Attitudes to e-learning, learning style and achievement in learning neuroanatomy by medical students.
Svirko E., Mellanby J.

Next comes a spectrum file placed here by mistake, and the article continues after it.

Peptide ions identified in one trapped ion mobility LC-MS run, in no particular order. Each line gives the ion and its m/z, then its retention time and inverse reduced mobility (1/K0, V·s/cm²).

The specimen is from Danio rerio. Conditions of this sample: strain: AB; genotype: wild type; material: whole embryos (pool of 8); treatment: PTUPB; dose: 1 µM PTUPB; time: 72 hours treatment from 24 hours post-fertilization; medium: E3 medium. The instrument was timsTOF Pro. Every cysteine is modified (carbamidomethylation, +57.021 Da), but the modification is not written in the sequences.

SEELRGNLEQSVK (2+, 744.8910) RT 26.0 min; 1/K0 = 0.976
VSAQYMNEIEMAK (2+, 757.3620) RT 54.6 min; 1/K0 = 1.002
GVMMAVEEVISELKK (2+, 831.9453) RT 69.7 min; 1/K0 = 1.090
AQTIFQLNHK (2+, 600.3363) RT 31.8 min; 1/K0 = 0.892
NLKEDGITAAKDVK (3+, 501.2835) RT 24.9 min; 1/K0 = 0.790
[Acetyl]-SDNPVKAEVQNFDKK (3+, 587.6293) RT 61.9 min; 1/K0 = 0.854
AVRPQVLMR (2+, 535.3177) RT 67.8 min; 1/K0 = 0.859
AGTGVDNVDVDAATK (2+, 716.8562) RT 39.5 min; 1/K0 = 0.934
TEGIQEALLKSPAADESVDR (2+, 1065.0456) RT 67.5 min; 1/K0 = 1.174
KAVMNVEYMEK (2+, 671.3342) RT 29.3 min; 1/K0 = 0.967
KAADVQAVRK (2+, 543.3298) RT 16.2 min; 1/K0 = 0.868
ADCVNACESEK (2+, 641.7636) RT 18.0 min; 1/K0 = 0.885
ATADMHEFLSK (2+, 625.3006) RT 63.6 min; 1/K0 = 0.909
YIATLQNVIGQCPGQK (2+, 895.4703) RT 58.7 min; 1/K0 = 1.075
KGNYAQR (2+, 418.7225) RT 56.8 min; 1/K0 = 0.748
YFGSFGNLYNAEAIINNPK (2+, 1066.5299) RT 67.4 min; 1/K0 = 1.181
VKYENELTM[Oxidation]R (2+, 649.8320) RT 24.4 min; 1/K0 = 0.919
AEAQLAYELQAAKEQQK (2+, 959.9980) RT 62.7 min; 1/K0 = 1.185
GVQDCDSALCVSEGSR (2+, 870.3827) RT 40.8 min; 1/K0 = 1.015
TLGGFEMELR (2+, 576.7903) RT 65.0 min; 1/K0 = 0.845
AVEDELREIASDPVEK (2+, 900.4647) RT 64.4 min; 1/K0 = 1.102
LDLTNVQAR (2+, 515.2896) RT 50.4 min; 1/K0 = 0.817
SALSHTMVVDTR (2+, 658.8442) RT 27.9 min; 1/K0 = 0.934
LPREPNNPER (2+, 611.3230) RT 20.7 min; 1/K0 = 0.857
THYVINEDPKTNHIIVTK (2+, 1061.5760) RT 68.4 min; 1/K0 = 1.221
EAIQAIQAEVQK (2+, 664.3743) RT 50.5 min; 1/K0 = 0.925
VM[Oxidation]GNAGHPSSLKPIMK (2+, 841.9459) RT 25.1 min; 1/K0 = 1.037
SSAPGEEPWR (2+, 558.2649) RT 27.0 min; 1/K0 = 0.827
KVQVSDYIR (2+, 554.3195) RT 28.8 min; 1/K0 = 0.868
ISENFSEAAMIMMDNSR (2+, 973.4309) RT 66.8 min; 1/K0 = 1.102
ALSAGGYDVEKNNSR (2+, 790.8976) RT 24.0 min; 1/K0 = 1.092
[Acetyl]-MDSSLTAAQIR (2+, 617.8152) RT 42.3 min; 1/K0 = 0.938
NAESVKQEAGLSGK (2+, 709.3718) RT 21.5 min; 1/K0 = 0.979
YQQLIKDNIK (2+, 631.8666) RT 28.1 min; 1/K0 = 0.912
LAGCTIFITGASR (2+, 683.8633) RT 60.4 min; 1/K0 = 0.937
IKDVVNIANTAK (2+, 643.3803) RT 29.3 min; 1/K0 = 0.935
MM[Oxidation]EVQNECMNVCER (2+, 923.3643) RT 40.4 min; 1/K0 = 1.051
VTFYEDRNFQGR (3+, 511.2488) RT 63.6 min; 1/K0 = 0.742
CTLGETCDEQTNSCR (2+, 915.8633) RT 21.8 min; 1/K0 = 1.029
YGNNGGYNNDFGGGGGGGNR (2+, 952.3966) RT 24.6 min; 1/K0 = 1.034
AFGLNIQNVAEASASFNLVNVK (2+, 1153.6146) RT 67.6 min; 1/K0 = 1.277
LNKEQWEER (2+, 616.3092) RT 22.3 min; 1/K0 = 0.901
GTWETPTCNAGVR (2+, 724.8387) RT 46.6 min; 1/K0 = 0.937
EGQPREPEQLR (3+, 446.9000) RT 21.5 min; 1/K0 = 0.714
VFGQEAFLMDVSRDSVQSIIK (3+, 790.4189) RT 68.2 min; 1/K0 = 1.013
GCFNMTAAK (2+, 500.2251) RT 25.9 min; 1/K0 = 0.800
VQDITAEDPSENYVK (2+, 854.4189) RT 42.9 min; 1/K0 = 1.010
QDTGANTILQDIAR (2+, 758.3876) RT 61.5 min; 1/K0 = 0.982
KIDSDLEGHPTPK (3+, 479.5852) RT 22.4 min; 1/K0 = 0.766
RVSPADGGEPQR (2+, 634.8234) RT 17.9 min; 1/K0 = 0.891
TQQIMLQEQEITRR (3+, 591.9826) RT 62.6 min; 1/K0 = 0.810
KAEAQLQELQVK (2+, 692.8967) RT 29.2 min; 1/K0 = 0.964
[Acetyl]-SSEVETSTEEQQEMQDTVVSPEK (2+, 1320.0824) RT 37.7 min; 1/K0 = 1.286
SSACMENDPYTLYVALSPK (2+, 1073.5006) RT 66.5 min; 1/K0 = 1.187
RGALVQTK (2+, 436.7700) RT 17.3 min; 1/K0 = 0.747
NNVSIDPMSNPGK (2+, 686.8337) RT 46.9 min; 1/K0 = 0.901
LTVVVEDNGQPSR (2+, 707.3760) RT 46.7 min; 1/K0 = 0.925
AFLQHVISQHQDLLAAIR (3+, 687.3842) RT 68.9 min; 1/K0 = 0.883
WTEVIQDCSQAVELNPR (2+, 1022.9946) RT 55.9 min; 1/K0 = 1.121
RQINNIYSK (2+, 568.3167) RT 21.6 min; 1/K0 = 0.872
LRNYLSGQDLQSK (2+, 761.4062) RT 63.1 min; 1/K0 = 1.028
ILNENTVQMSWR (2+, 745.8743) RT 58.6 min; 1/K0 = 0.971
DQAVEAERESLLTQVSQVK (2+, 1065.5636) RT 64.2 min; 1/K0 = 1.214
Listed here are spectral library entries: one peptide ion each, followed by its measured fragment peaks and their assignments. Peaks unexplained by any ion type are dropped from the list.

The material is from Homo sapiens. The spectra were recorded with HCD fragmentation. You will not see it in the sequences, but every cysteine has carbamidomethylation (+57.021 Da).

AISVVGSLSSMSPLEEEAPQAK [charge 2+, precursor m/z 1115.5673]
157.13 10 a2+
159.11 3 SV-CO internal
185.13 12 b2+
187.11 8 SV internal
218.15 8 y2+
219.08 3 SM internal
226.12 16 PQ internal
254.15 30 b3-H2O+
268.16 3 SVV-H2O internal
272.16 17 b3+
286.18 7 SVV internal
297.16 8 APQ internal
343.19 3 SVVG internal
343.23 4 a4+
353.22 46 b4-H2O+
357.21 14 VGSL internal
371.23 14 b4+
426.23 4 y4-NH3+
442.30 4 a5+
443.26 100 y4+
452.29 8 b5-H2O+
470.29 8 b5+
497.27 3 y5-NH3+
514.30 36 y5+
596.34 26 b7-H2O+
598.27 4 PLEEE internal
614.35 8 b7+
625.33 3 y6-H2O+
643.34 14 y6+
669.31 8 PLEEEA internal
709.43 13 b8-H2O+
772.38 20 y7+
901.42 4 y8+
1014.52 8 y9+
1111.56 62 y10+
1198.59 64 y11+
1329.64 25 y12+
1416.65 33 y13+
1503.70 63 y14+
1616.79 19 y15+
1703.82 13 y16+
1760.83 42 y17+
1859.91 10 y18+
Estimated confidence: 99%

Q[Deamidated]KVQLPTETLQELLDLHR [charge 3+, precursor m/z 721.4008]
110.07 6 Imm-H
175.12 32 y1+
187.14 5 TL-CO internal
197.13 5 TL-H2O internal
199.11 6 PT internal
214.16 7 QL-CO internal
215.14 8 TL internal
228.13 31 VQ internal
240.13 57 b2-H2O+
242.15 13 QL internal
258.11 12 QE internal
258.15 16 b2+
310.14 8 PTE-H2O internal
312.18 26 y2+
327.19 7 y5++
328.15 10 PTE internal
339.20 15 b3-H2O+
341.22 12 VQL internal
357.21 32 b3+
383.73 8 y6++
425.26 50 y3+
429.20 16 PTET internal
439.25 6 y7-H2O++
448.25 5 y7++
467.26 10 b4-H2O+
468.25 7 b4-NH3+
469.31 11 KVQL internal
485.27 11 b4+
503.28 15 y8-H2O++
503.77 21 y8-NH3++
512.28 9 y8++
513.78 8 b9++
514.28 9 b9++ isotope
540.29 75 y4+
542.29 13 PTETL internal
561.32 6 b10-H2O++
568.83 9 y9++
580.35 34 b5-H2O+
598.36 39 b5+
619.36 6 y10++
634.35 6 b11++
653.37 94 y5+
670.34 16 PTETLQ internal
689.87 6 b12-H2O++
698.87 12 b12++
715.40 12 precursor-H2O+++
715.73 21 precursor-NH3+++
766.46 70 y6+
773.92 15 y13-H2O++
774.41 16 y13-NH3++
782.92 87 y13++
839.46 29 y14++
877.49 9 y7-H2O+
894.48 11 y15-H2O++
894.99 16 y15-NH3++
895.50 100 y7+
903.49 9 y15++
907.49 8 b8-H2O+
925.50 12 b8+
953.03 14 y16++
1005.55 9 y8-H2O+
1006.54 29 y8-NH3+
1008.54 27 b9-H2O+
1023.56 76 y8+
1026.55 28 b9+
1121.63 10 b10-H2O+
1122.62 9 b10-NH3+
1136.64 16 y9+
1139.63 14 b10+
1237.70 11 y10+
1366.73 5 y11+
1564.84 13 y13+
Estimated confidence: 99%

BACKGROUND: Two main learning approaches adopted by students have been identified by research: deep (seeking for meaning motivated by interest in the subject matter) and surface (rote-learning motivated by fear of failure). There is evidence that learning approach is influenced by learning environment (e.g. Trigwell et al. 1999). Online courses pose the challenge of designing software that will encourage the more desirable approach to learning. AIMS: The aims were to evaluate how successful an online course is at encouraging deep approach to learning, which factors might influence the approach adopted towards it, and whether the approach adopted is related to academic performance. METHOD: Using 205 second-year pre-clinical medical students, we compared their approach to learning, as measured by Biggs et al. (2001) 2F-SPQ-R, for a computer-aided learning (CAL) course in Neuroanatomy with that for their studies in general. We then examined student attitudes towards the CAL course and the ratings of the course Web pages in terms of the learning approach they encourage (done by 18 independent raters). RESULTS: The students reported using significantly less deep approach to learning for the CAL course. However, their approach for the course was not related to results on a neuroanatomy assessment based on it. Enjoyment of the course, assessment of the amount of information in it as appropriate, and ease of understanding the course were all associated with a deeper approach. The only agreement between the raters of the CAL course was for some pages that included patient case studies, which were unanimously given a very high deep rating. Assessment marks for questions referring to these pages were higher than for the rest of the assessment. CONCLUSIONS: The study suggests that maximizing the use of clinical relevance should increase the interest and enjoyableness of the course and thereby aid deep learning and retention of information.